Someone might want to do a wellness check on Chelsea Clinton.
The former First Daughter, who has embraced Twitter of late in an effort to connect more fully with the "little people," took to the social media platform Monday, ready for another day, locked in an aggressive war with the micro-blogging proletariat. But in a shocking twist, Chelsea Clinton took on opponents of not one but two conservative icons.
First, Clinton rushed to the defense of Dana Loesch, who says that threats from anti-gun activists have become so terrifying, she's packing up her home and moving to an undisclosed location.
Dana - this is all awful & unacceptable. Those of us who disagree with you the strongest have a particular responsible to strongly condemn. https://t.co/jJXk9VB54p— Chelsea Clinton (@ChelseaClinton) October 16, 2017
Yesterday, Loesch, a public spokeswoman for the National Rifle Association and ardent gun rights activist, shared some of the threats she's received in recent days. So-called "peace activists" have told Loesch that they know where she lives, and that they're coming to rape and murder her.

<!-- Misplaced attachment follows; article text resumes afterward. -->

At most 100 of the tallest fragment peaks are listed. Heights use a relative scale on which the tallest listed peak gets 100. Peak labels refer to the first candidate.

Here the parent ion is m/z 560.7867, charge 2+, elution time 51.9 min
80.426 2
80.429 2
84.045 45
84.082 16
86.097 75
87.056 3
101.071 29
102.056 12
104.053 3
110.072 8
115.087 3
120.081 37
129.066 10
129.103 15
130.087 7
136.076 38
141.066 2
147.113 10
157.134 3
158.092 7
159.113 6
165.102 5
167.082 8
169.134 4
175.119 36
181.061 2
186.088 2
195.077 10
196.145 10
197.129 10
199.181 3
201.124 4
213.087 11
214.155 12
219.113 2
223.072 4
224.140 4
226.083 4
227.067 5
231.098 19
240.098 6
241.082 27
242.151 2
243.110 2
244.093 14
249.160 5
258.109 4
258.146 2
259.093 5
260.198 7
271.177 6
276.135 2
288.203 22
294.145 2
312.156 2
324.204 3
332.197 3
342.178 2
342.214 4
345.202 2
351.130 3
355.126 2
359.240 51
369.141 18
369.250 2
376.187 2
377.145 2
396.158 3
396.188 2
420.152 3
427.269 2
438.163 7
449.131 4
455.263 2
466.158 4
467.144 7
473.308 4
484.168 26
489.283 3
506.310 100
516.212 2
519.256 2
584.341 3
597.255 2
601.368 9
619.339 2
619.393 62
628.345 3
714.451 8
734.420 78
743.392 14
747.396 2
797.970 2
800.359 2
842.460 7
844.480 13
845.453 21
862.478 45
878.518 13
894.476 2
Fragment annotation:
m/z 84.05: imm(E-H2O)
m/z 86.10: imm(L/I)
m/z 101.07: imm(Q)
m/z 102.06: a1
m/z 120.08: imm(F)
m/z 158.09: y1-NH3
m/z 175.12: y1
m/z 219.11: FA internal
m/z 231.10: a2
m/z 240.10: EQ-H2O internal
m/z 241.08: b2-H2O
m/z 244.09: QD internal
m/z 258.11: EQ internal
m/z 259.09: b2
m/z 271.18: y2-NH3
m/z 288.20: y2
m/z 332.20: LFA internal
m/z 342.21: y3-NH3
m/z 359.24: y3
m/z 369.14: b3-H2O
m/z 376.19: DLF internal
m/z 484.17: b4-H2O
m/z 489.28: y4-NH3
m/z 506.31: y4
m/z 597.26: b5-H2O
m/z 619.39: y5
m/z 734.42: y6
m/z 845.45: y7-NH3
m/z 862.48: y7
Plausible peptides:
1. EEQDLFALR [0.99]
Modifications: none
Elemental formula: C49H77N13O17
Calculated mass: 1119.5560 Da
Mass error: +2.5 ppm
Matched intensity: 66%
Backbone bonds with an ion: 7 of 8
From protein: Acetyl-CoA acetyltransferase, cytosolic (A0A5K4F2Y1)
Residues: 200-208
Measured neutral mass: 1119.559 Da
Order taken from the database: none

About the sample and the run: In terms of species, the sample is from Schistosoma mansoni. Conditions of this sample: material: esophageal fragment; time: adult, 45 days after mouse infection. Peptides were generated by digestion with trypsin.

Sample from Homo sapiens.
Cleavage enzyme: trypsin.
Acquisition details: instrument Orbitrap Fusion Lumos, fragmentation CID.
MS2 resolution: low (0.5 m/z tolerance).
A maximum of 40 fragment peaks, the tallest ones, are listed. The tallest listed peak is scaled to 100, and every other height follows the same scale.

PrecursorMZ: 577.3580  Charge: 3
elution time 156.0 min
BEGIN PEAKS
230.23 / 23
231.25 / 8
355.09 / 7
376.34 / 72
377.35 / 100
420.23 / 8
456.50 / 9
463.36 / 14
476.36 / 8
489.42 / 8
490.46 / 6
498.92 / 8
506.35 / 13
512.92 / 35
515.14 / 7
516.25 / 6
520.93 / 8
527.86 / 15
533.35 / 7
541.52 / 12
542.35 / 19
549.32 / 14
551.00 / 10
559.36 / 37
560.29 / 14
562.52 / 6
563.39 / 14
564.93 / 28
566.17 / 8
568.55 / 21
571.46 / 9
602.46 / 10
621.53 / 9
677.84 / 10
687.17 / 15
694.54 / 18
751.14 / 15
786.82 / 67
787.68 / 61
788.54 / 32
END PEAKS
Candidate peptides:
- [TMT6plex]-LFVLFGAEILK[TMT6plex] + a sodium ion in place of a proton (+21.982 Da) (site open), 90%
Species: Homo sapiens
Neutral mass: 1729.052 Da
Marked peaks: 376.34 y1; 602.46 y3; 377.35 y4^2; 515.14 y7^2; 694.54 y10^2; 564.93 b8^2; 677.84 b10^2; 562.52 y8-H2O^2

Leftists on Twitter weren't quick to rush to Loesch's cause, even with concrete evidence that Loesch was facing a barrage of hate. Chelsea, even, received a litany of replies claiming Loesch had manufactured the threats, and that Loesch shouldn't be scared — after all, she was armed, right?
Loesch, for her part, thanked Chelsea for her comments, pointing out that women can reach across the aisle to condemn violence.
Just a few hours later, though, Chelsea ran to the defense of another conservative stalwart, this time tweeting in support of Vice President Mike Pence, who's been caught, Monday, in what appears to be a rift between the White House, key donors, and Steve Bannon, and who fell victim to a barrage of the President's thinly-veiled insults, including a claim that Pence supported "hanging gays."
A handful of left-leaning outlets claimed the remark was evidence that even Donald Trump — a man they consider abhorrent — couldn't stomach Mike Pence's internalized prejudices. But that's not really a fair interpretation. According to the full remarks, Trump appeared to be telling Pence that his work on behalf of the pro-life and pro-marriage movement were all for naught, and that Trump was more successful, by a single action — appointing Neil Gorsuch to the Supreme Court — than Pence had been in years.
It was an insult directed at Pence, and an improper one to boot. Even Chelsea Clinton, who can't possibly be a fan of either Trump or Pence, recognized it.